I saw Lee Mallory again two more times. Several times he called me personally to invite me to his performances with his new group of musicians up at the Hotel Utah, where the folk-singer songwriters of San Francisco would gather on Monday nights to perform for each other and their fans. Although this was not the concert venue I thought he deserved, Lee was often billed as the highlight of the show. When I came, Lee said "welcome to my world." It was a fun experience to hang around the bar with its small performance space full of dedicated artists. Lee was relaxed and performed brilliantly, and both times he and his group performed "That's the Way It's Gonna Be" live, complete with chorus of "bahpitah-bah-bah, bahpitah-bah," as the highlight of the show. What a thrill it was to hear it!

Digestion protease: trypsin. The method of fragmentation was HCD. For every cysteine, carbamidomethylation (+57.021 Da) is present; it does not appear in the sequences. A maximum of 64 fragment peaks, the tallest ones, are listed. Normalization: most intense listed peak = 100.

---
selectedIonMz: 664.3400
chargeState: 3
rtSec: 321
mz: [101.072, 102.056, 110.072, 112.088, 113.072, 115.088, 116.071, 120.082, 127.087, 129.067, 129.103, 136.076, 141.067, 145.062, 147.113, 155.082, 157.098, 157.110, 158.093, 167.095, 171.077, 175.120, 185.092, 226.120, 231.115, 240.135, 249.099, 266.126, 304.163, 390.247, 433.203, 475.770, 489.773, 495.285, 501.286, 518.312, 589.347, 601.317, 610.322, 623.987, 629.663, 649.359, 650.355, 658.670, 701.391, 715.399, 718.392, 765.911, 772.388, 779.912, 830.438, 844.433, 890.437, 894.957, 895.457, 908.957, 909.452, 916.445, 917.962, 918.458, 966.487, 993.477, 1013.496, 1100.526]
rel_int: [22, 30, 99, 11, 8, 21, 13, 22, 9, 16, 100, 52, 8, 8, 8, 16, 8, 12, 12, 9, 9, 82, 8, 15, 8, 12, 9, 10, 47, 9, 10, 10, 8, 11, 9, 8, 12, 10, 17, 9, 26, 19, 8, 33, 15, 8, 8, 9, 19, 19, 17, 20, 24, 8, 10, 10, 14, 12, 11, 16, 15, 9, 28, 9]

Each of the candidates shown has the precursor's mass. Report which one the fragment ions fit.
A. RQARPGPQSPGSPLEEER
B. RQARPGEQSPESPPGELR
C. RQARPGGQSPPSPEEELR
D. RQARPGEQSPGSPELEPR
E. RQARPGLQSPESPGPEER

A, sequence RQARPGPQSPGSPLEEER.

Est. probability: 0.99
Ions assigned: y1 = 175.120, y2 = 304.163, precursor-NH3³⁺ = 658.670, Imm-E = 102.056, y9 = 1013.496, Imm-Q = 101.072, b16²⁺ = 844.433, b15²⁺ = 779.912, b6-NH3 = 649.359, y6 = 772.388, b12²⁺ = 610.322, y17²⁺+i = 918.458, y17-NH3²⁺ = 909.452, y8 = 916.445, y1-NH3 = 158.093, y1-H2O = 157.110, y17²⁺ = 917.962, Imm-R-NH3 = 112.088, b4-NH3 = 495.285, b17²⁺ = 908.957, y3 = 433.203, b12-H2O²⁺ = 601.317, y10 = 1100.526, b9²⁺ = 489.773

Lee had become a leading light among the local musicians of San Francisco. He remained dedicated to the end to the 60s ideal of peace and love, and spread some around to everyone he knew. What was most amazing is that, now in his late 50s, he was more prolific than ever in his songwriting. A few years before the Millennium turned he had co-written and recorded "Chill of the Night" which, like Many Are the Times, was a haunting love ballad that I grew to love more each time I heard it. Like the original A-side too, the ending was spectacular; it was hard to believe how many wonderful ways there were to sing "And I am warm, in the chill of the nite." Included on his Many Are the Times CD, his voice sounded almost as resonant as in the old days. Besides a number of other new songs, which even today I am still getting acquainted with, his most special song is "Everything Is All Right Now," which was also included on the Many Are the Times collection. It should be noted that on most versions of this CD, the song is not only inaccurately titled, but the track is switched with Chill of the Night. I first heard it live at the Hotel Utah, before the CD was released, and was very impressed. Written by Lee in 1992, it seemed to sum up what he had gone through over the years, besides being a tightly-composed tune with sharp, fun lyrics. He also did great live performances of many Millennium tunes at Hotel Utah. With help from Alex Muscat, and the blind guitar genius Felix Bannon, Lee released some CDs of his performances with his new groups at the Hotel Utah, including his newer songs. One that has achieved some local notoriety is "The Unicorn Song." It was co-written with a member of The Association back in 1972. "Does anybody really know what lies out there? Out beyond Zebra, there must be a unicorn."